Acting Immigration Minister Alan Tudge had announced five significant visa changes in July to limit the impact of COVID-19 on international students. One of them was to allow graduates to apply for a Temporary Graduate visa (subclass 485) from outside Australia.
The Department of Home Affairs has successfully implemented all the COVID-19 induced visa changes it had announced earlier this year, barring one.
On July 20, Minister Tudge announced that graduates affected by COVID-19 travel restrictions will be able to apply for and be granted a Temporary Graduate visa outside Australia “where they have met all the requirements.”
- Home Affairs has not yet started granting Temporary Graduate visa to applicants outside Australia
- Delay in implementation of change may impact international students offshore who've completed their degrees
- Work is underway to effect this change, which requires amendments to the Migration Regulations: Department of Home Affairs
But the promised change that had brought reprieve to international students who have completed their degrees remains unimplemented, causing stress to recent graduates who are keen to work in Australia and live in the country as temporary migrants.
One of them is Indian-origin overseas student Ashish Singh who completed his master’s degree in international tourism and hotel management earlier this year and remains stranded in Raipur in central India.
Speaking to SBS Punjabi, the 33-year-old said the announcement that had brought him out of depression in July has now propelled him further into the throes of anxiety. He is now worried that the delay in implementation may cost him his Australian dream.
“It has been nearly two months since they announced the change and allowed students like me who have completed their degrees to apply for a post-study work visa while remaining offshore, but they still haven’t implemented it, god knows why,” he said.
According to the existing migration regulations, students must lodge their visa application for a Temporary Graduate (Subclass 485) visa within six months of completing their course.
But Mr Singh who received the notification of his final results in March passed the six-month mark on September 9 and is now worried that he may have lost a “window of opportunity.”
“My student visa expired in April while my six months window expired on September 9th and now even if they implement the change and allow graduates to apply for 485, I may not be eligible unless they amend the regulations further to waive off this particular criterion,” he said.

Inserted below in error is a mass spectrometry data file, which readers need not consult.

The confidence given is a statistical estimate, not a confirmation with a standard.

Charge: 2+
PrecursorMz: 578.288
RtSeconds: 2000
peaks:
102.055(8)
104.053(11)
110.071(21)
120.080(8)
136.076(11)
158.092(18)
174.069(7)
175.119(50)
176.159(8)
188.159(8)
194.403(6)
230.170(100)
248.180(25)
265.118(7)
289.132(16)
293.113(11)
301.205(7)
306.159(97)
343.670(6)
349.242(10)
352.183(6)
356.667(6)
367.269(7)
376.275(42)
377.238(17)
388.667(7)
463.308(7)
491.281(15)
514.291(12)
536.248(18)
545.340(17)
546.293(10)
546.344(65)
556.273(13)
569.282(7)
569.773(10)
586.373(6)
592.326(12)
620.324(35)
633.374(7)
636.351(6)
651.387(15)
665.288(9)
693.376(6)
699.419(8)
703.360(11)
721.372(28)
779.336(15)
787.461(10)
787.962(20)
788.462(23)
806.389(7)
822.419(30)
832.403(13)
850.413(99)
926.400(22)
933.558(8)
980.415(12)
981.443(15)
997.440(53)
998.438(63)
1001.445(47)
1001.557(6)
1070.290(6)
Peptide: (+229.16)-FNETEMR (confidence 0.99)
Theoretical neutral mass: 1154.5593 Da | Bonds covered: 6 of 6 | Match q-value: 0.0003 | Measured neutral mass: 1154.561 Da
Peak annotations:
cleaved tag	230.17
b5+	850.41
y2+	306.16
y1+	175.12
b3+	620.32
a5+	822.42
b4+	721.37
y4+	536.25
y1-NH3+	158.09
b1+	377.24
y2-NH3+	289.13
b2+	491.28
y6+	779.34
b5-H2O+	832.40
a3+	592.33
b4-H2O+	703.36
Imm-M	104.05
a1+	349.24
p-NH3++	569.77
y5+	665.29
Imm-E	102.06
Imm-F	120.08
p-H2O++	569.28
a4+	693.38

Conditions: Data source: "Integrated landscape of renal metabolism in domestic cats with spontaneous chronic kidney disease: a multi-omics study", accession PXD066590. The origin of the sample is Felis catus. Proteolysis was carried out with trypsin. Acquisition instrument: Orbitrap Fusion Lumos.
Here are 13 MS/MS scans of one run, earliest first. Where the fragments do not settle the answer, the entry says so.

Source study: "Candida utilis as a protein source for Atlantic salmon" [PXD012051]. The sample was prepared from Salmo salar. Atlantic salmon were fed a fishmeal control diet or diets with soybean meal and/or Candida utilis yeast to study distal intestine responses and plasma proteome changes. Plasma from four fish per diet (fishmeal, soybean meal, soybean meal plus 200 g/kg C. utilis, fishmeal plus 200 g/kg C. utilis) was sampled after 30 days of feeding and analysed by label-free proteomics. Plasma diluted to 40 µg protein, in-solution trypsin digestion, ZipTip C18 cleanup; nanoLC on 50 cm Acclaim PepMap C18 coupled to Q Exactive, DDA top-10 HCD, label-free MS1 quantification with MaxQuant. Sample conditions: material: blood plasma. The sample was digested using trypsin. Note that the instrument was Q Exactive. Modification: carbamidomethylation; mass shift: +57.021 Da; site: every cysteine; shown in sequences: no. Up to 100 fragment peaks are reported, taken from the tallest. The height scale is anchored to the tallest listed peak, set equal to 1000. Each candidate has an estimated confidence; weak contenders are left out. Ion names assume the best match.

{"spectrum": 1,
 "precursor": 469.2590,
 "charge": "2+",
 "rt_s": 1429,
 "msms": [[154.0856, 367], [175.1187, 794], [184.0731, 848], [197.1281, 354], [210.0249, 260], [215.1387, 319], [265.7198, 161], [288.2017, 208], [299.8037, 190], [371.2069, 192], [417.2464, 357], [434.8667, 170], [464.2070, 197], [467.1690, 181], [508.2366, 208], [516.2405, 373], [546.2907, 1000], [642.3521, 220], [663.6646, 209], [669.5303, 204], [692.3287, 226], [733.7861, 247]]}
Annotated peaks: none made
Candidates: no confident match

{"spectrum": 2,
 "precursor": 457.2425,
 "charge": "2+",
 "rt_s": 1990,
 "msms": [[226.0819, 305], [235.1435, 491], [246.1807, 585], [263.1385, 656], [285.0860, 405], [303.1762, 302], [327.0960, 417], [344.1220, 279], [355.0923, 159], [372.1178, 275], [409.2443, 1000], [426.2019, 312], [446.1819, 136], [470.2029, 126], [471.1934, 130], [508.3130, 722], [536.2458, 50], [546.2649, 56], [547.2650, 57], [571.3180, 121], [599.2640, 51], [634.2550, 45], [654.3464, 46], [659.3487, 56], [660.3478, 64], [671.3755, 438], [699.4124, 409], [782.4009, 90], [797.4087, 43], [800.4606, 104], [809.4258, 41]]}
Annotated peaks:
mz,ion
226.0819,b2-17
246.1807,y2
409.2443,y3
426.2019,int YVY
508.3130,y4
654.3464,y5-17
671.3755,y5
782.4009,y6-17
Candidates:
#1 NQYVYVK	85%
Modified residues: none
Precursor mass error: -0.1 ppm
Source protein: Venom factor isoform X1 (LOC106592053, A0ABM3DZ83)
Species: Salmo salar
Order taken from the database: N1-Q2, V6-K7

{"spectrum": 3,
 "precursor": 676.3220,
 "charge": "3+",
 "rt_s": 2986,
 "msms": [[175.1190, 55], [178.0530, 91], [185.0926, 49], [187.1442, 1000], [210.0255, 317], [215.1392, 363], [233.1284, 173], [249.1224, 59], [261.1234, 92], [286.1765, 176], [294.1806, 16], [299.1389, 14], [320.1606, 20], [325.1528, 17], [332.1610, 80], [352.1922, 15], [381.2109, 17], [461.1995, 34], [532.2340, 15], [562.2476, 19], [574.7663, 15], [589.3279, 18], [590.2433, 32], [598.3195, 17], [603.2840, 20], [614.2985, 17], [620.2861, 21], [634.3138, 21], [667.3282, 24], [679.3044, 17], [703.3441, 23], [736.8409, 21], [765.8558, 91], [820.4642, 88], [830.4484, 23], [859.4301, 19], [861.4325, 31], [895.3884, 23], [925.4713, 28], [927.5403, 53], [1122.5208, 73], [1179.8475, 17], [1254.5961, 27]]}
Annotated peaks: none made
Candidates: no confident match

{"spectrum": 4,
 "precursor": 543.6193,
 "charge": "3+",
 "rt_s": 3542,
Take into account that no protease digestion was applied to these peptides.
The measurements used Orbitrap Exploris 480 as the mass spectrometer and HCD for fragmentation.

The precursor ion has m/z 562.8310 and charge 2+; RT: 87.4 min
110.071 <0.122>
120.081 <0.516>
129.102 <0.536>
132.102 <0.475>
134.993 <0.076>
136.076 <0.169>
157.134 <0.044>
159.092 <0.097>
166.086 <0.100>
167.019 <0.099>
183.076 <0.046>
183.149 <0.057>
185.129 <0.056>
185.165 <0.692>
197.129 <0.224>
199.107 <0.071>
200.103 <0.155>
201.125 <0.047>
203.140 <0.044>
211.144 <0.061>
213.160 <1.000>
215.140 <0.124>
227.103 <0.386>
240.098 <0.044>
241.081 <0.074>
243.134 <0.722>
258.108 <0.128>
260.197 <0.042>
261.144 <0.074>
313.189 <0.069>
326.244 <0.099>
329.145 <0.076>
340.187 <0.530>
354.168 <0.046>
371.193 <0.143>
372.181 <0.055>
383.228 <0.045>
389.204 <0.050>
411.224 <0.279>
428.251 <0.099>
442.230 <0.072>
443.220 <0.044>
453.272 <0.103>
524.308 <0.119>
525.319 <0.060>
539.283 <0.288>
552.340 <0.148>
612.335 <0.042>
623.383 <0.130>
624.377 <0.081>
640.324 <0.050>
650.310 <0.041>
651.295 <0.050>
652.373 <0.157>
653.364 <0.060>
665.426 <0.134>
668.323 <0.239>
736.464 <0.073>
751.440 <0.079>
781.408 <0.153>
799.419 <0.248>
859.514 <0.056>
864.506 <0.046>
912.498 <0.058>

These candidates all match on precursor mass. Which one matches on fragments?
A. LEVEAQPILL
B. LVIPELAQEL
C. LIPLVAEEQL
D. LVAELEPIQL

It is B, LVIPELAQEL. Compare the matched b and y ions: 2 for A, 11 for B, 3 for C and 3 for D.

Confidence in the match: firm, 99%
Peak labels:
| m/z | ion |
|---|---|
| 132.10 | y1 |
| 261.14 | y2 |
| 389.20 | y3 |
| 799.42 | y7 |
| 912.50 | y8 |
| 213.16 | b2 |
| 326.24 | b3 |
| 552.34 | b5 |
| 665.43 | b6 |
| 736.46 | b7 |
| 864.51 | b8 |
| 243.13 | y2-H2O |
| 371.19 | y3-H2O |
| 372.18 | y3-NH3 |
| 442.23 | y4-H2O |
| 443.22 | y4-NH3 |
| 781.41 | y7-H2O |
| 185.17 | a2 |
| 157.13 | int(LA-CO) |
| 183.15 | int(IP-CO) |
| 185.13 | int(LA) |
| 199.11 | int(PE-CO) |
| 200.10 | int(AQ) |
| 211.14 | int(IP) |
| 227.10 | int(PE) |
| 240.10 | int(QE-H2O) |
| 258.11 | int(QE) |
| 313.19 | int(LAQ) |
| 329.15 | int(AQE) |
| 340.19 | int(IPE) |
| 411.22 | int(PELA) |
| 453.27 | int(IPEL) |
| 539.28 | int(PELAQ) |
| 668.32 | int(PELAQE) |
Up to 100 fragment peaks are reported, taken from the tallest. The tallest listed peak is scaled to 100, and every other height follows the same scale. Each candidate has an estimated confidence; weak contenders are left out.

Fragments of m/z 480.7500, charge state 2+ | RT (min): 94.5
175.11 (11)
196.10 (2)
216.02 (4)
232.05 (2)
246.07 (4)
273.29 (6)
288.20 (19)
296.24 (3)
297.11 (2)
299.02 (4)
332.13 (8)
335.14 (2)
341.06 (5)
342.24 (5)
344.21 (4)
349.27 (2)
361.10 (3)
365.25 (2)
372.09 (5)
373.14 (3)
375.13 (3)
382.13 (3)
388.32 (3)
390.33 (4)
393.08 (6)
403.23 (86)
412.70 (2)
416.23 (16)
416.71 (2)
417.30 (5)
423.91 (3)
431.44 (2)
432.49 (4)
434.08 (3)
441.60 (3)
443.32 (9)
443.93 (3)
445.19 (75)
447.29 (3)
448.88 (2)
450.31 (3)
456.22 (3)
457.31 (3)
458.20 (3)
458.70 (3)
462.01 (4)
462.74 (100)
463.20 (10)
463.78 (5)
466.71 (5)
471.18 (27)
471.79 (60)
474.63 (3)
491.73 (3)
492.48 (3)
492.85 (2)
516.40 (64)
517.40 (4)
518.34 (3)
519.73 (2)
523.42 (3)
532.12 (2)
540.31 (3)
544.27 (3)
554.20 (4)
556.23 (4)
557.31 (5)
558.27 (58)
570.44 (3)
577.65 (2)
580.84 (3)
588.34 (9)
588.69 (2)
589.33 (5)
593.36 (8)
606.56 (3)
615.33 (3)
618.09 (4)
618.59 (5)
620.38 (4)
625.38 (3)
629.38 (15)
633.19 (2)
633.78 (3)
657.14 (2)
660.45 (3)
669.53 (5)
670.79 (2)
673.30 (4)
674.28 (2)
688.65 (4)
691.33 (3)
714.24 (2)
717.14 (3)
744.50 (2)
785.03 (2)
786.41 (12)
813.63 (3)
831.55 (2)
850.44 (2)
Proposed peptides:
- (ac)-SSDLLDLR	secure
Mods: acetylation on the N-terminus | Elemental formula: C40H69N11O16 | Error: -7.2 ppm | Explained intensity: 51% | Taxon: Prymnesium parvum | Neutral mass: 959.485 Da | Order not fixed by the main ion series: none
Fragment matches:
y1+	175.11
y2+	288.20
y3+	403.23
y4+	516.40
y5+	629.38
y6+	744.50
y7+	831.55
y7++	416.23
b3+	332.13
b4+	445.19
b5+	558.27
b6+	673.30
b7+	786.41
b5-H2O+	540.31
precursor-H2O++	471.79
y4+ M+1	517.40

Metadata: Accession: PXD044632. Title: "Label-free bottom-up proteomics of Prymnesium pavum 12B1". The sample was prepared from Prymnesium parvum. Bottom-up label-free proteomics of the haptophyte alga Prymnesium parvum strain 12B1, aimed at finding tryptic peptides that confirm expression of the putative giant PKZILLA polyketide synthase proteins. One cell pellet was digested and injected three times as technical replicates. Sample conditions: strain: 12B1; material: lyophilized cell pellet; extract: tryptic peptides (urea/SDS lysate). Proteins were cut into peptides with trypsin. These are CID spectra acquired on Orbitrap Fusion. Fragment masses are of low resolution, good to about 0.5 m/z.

Explaining the condition, Melbourne-based migration agent Ranbir Singh said the six-month window to lodge 485 visas is critical and violating it may result in a refusal.
“The six-month window to lodge the 485 visas is critical as the applicant has to submit a valid application onshore within 6 months of the last course completion date.
“In the current circumstances, the problem is that unless the Department grants an exemption to the rule, many applicants stranded offshore may miss the deadline due to their inability to lodge a valid application because of the travel restrictions,” said Mr Singh.
‘Work is underway’: Department of Home Affairs
As part of the student visa measures announced by Minister Tudge on 20 July 2020, there were two changes relating to the Temporary Graduate (subclass 485) visa.
- The first change allows online study undertaken by student visa holders outside Australia as a result of COVID-19 to be counted towards the Australian Study Requirement for a Temporary Graduate (subclass 485) visa. This change came into effect from the date of the Minister’s announcement on 20 July 2020.
- The second change will allow graduates affected by COVID-19 travel restrictions to apply for and be granted a Temporary Graduate visa outside Australia where they have met all the requirements.
Acknowledging the delay in implementing the second change, a Department spokesperson told SBS Punjabi that they are currently working on implementing the change.
Work is currently underway to effect this change, which requires amendments to the Migration Regulations- Department of Home Affairs
Adelaide-based migration agent Mark Glazbrook said the Department must honour its commitment made to international students stuck outside the country because of the restrictions imposed by the federal government.
“The government has made changes to other parts of the Migration Program recently so that shows they can make changes if they want to. It would be nice if they would honour the commitment they have made and stop giving false hope to people stuck outside Australia,” he said.
According to a survey conducted by Deakin University last year, post-study work visa that allows international graduates to stay and work in the country temporarily emerged as a key factor that draws overseas students to Australia.
While the overall rate of the importance of access to this program was 76% among the participants, the survey found that Indian students were most affected by the availability of post-study work rights.
Mr Glazbrook said that the government’s delay in implementing the change could affect the lives of many such visa holders who chose to study in Australia so they could stay here and work after finishing their education.
“Within the structure of the 485 visa program, it says that you have got 6 months from the date you have received your notification of results to apply for your 485.
“Now if the changes aren’t implemented by the government within that six months period, then it means that some people are going to lose that opportunity which is very unfortunate because a lot of people originally made a decision to come and study in Australia based on the ability to get a post-study work visa so that could have a significant impact on people’s future careers and opportunities to work in their industry sectors,” he added.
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